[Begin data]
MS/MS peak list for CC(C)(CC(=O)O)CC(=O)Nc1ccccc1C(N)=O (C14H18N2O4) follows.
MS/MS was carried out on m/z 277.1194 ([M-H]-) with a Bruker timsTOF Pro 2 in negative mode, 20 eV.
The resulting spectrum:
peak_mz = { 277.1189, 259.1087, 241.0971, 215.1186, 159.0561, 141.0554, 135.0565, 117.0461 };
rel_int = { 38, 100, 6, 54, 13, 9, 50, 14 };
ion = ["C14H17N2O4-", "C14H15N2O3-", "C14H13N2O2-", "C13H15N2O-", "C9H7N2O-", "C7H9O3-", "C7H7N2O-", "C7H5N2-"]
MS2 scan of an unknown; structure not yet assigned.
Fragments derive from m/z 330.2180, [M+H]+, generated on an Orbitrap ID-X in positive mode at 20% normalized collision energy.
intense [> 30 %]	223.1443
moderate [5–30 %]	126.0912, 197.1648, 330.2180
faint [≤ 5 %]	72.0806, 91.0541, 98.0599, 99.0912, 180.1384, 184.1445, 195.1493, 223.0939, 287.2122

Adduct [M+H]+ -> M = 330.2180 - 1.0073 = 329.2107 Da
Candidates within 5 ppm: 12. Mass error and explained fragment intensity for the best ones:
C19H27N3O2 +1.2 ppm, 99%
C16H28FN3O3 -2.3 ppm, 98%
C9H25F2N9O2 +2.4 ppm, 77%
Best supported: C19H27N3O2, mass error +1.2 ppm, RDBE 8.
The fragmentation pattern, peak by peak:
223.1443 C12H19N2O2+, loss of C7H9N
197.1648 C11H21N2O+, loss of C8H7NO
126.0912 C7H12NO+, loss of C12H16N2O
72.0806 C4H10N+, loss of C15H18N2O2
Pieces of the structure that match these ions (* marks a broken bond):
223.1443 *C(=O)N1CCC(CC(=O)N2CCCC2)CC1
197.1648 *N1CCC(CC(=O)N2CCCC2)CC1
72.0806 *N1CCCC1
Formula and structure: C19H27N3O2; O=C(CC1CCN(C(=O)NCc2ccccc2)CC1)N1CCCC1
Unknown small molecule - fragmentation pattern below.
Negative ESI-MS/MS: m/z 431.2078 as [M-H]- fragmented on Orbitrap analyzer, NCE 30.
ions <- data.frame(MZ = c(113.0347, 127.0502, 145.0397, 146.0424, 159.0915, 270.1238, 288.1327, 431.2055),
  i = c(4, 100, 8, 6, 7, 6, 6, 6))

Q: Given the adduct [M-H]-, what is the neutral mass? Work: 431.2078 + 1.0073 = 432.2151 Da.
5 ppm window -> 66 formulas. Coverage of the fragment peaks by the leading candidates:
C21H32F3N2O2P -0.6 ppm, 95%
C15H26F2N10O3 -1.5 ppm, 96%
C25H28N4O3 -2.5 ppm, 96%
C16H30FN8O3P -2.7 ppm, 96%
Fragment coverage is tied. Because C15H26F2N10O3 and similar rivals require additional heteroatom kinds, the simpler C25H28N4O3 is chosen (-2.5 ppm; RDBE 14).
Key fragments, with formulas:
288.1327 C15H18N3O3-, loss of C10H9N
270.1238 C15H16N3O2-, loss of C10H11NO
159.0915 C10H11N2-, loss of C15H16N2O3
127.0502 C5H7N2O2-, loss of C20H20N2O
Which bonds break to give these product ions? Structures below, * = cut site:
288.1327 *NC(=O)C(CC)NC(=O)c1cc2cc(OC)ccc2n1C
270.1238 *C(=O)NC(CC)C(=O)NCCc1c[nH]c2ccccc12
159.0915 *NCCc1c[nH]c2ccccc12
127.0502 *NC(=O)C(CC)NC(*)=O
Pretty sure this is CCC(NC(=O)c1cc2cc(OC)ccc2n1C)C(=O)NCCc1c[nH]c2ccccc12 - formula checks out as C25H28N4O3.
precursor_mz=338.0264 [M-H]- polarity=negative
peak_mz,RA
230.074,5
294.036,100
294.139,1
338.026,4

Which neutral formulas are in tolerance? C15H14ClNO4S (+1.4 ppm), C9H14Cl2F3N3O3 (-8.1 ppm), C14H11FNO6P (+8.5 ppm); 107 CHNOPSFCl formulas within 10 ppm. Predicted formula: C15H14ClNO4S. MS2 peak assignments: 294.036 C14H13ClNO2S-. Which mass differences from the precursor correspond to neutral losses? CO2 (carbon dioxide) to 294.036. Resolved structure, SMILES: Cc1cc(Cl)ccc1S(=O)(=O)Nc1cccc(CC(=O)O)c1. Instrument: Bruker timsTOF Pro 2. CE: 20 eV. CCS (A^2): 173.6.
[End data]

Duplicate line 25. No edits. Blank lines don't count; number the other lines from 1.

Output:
197.1648 *N1CCC(CC(=O)N2CCCC2)CC1